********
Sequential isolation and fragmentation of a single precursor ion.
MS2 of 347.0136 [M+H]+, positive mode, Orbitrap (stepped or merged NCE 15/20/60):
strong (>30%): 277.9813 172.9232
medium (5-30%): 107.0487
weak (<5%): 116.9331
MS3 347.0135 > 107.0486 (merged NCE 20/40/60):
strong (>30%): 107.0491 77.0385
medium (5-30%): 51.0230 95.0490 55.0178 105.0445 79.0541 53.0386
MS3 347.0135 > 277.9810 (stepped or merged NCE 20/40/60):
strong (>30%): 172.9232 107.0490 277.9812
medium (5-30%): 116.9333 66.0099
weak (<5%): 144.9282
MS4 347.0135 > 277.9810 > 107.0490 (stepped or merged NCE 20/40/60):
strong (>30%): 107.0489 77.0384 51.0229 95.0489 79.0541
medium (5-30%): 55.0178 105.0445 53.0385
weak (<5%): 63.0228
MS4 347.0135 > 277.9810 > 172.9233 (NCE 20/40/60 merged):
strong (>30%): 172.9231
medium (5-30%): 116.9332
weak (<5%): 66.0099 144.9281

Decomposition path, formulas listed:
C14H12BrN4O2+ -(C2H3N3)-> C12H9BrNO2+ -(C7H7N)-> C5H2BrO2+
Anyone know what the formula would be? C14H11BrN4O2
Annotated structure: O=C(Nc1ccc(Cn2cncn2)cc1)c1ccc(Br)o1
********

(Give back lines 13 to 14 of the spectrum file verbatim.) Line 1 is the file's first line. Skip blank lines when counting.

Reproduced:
MS4 347.0135 > 277.9810 > 107.0490 (stepped or merged NCE 20/40/60):
strong (>30%): 107.0489 77.0384 51.0229 95.0489 79.0541